Modern version of gutsy sturdy Mavrud grape; inky dark colour, firm tannins and high acidity with a glycerol mouthfeel and herby medicinal notes.


£24-£25 The Old Cellar; Oxford Wine; Crushed & Cured

Robust red fruited with spice, pepper and chocolate notes made from Rubin, a Bulgarian cross between Nebbiolo & Syrah.


£20.95 The Old Cellar

French-trained winemaker Maria Stoeva made this attractive blend in warm South Sakar; tank aged Merlot and oak aged Syrah (36 months in used Bulgarian, Hungarian and French oak); so well integrated and now showing development from age in bottle.

SOLI PINOT NOIR 2021 Edoardo Miroglio

£15.25 L’Art du Vin

Italian investor Edoardo Miroglio has created a superb range of wines at his Thracian Lowlands winery – this juicy cherry-fruited sweet toned Pinot Noir is one of his best value.

MELNIK 55 2020 Orbelia

£16.90 The Old Cellar

One of my favourites from Struma valley in south west Bulgaria; ripe cherries, soft juicy raisiny palate with some complexity, made by a small artisan family winery.

Join Rose’s French Classics Dinner in Prestonfield on Thursday 16 May www.rosemurraybrown.com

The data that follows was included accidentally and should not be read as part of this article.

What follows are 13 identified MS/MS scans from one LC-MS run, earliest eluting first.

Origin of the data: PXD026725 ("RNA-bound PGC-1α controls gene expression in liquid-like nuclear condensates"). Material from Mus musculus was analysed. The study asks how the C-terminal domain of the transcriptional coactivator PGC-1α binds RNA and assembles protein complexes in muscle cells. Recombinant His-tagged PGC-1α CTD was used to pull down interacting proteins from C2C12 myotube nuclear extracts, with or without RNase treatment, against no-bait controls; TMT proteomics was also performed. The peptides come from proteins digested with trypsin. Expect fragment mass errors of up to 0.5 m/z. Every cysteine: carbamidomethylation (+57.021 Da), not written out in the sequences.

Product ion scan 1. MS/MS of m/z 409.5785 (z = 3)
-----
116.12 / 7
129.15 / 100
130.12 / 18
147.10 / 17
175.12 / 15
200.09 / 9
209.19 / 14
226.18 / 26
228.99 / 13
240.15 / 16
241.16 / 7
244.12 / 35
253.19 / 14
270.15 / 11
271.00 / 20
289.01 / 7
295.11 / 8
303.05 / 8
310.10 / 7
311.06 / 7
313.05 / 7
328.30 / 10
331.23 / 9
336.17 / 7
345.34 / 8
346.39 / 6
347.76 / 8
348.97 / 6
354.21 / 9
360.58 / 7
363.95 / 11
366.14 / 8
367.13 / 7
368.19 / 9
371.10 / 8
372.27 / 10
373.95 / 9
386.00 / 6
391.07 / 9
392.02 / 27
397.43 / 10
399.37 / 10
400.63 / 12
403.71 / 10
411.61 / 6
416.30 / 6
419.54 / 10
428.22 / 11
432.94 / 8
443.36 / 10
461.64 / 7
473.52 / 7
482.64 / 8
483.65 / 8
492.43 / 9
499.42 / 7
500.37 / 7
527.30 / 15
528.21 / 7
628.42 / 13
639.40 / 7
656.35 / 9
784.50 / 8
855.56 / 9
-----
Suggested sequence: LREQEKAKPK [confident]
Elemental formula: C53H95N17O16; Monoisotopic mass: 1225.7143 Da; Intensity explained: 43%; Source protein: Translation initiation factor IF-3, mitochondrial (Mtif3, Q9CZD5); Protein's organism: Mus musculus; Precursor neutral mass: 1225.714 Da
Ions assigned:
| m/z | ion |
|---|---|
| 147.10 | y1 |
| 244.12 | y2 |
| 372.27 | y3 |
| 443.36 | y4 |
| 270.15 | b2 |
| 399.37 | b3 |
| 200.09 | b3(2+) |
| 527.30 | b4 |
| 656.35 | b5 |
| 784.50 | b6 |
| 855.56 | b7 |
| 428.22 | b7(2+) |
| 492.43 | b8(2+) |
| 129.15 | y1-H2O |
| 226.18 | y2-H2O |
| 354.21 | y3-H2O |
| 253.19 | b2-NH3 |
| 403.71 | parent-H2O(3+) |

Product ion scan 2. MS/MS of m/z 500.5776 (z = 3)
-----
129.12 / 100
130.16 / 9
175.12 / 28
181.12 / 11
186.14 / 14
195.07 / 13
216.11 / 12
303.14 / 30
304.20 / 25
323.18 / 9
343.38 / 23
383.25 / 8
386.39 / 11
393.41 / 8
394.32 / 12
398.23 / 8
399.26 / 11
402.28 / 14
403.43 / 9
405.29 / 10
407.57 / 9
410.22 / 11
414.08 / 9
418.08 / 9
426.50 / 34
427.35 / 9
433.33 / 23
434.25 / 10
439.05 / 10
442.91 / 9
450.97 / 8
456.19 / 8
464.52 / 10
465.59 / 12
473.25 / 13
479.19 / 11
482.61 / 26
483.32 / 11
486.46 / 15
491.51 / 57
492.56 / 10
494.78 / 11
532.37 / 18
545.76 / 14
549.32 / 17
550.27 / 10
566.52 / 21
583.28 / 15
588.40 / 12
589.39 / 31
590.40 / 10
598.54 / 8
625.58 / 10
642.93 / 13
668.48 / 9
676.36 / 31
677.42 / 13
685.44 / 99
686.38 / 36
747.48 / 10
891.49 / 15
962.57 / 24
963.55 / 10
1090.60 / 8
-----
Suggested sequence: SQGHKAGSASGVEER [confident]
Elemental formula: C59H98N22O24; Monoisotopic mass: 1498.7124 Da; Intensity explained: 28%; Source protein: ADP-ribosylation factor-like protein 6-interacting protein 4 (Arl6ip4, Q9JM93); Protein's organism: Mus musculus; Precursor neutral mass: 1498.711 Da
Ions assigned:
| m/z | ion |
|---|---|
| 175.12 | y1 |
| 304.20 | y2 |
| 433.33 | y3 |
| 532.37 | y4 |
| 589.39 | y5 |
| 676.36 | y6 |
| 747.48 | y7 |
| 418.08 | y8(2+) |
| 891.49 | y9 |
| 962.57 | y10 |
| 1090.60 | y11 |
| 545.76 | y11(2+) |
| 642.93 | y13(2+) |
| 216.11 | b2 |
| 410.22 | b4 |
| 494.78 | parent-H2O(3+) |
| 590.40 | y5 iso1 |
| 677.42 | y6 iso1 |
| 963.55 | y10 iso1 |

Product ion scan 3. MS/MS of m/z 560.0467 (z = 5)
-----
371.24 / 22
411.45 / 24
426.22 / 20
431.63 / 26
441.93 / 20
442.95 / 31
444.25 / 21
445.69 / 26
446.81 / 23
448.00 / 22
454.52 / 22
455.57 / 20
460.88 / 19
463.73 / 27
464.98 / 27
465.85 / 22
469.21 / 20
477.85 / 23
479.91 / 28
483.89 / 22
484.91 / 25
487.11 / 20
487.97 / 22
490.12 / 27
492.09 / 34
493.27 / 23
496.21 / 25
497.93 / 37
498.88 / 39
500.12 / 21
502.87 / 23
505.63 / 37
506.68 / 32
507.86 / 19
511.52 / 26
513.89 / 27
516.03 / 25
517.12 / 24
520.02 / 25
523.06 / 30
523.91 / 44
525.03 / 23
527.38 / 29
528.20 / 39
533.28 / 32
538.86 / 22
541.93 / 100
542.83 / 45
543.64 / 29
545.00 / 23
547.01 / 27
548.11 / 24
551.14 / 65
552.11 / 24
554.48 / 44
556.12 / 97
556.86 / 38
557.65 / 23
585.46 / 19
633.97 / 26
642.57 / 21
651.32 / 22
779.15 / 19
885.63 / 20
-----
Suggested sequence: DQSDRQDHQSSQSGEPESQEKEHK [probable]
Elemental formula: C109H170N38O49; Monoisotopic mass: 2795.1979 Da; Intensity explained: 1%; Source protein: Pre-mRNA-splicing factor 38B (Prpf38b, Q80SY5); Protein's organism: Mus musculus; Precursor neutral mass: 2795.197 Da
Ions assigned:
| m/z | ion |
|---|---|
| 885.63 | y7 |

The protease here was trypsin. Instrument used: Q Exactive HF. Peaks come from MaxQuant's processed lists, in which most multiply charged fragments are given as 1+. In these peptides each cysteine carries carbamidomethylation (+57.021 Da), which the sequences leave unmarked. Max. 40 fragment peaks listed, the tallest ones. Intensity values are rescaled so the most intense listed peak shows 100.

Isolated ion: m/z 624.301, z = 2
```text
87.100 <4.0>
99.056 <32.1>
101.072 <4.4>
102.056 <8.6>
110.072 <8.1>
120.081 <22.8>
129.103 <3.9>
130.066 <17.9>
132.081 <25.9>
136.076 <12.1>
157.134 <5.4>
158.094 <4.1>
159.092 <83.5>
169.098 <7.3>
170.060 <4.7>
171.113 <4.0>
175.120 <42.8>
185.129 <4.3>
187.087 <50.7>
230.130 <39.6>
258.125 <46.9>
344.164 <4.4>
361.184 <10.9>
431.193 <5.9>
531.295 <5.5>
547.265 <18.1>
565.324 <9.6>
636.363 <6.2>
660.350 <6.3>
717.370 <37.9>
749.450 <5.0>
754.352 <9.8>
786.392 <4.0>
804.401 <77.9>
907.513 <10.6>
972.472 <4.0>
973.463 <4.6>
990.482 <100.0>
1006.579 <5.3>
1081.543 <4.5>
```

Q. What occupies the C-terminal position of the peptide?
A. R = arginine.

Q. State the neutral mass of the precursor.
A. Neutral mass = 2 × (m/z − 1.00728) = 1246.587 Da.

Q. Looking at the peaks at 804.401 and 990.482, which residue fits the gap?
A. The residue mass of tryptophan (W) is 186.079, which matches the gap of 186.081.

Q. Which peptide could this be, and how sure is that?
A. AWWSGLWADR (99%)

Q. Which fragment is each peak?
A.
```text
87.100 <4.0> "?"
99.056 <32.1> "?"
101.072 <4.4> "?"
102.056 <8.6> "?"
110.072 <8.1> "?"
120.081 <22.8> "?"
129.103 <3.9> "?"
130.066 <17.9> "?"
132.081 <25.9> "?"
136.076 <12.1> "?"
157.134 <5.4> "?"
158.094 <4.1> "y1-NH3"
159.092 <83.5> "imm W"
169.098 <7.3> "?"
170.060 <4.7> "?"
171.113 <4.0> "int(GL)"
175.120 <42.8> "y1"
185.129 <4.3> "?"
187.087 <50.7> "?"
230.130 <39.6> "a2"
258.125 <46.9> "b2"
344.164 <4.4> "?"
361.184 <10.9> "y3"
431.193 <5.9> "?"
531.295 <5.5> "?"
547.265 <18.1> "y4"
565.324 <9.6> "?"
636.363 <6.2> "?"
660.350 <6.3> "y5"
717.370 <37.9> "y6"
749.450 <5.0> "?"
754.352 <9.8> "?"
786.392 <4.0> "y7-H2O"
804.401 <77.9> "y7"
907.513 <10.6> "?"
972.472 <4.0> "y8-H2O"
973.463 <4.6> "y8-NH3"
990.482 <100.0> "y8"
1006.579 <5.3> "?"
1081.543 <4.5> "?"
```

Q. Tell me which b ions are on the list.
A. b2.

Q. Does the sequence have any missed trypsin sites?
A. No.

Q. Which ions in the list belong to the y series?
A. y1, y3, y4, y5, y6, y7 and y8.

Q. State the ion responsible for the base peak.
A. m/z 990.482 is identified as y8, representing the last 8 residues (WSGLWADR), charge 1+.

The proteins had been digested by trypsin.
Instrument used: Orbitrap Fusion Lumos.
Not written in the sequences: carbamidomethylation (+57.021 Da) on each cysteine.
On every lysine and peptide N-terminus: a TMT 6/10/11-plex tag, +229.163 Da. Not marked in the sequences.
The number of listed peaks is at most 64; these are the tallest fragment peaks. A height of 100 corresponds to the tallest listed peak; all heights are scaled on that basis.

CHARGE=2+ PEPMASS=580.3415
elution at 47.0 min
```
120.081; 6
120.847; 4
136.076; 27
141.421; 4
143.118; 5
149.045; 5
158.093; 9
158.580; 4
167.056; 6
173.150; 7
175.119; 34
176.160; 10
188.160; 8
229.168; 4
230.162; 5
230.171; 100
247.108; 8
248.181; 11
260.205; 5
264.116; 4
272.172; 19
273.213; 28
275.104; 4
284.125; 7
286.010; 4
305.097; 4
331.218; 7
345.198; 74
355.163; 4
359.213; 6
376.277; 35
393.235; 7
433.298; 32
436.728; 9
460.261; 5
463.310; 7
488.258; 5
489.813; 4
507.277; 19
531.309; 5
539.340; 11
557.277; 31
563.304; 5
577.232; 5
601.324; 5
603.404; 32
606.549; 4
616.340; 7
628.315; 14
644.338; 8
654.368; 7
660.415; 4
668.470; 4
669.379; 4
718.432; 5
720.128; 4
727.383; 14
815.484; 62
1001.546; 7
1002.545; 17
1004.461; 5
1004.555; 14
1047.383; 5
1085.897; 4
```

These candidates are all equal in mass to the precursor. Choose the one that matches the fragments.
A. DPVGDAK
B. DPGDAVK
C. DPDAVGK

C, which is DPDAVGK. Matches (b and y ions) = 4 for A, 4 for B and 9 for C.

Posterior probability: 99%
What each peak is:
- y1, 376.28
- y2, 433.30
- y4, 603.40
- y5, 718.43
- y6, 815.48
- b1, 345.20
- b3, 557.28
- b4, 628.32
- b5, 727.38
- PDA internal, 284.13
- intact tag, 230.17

wine tastings

The perfect gift for the wine enthusiast in the family. Rose does In-person tastings too.

cellar advice

Rose does cellar valuations for private clients, valuations for insurers & bespoke portfolio management.

Related stories

  • March 31, 2024

    By Rose Murray Brown MW  Published in The Scotsman 30 March 2024 On 2 February 1659, the first wine made from grapes grown in South Africa was crafted by the Governor of the Cape, Jan van Riebeeck.  He had planted vines four years earlier in the Company’s Garden near Cape Town from cuttings imported from France. Van Riebeeck’s first

  • March 24, 2024

    By Rose Murray Brown MW  Published in The Scotsman 16 March 2024 Heatwaves and bushfires were very much on the agenda when I visited Chile last month as winemakers prepared for their 2024 harvest in blistering heat and drought, with a plume of smoke from the devastating fires lingering over coastal hills. Heat and drought are the greatest challenges

  • March 23, 2024

    By Rose Murray Brown MW  Published in The Scotsman 9 March 2024 I have two glasses of Malbec in my hands from the same high-altitude vineyard in Uco valley in Argentina. I am in the Catena Institute of Wine in Mendoza with winemaker Agustin Silva.  He has asked me to taste the two wines, both from the 1500m high